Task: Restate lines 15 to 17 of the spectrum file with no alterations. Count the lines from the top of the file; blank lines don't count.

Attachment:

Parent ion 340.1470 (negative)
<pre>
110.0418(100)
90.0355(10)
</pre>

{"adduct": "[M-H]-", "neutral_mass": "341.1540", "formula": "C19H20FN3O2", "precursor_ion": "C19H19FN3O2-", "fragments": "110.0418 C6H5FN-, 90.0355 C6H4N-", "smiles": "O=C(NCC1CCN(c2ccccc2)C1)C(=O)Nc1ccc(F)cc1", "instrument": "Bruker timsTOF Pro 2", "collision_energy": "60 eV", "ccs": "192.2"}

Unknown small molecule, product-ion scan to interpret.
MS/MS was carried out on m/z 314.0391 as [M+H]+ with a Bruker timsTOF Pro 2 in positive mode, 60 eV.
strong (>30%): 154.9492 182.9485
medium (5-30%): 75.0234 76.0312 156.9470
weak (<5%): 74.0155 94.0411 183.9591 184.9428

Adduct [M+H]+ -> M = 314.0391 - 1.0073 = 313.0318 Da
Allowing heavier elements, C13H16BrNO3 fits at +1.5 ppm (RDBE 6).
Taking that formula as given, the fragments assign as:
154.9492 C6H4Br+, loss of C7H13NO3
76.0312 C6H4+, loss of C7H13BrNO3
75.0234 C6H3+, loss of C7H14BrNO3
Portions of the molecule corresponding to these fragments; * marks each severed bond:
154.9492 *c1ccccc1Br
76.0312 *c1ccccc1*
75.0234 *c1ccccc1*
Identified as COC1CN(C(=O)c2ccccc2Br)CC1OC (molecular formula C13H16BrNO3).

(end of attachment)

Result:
154.9492 C6H4Br+, loss of C7H13NO3
76.0312 C6H4+, loss of C7H13BrNO3
75.0234 C6H3+, loss of C7H14BrNO3